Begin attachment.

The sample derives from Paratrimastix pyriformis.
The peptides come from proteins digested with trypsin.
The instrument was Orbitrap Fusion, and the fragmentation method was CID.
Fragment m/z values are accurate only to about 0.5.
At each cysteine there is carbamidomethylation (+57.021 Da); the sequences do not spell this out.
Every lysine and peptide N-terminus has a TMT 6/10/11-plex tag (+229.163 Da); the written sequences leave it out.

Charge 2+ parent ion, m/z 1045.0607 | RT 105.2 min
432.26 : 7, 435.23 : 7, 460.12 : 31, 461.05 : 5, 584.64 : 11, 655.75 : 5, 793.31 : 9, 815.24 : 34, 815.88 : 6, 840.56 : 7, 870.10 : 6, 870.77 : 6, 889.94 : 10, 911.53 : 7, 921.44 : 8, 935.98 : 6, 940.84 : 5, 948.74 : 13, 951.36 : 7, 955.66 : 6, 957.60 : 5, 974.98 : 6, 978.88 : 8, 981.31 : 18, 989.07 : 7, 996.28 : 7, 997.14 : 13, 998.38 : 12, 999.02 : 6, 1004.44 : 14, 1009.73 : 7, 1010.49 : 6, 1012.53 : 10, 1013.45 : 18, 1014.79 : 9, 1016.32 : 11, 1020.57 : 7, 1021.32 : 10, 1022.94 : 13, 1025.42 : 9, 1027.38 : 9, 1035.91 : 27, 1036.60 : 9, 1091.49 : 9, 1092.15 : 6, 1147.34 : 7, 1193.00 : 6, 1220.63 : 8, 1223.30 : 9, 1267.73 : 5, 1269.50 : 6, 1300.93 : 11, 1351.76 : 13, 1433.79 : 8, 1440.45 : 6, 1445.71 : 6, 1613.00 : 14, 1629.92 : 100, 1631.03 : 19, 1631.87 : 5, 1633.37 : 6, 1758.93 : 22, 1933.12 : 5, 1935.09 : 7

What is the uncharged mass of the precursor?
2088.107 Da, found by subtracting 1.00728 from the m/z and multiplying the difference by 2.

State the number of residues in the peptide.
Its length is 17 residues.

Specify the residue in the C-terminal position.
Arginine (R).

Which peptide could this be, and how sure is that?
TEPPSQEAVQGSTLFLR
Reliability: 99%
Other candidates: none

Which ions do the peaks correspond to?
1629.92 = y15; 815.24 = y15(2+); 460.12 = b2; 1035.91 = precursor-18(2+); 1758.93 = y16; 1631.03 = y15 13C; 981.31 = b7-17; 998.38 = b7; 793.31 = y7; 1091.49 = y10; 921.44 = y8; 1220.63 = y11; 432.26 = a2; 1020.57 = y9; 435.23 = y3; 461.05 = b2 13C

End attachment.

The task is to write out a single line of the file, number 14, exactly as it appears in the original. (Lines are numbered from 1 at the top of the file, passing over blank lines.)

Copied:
Arginine (R).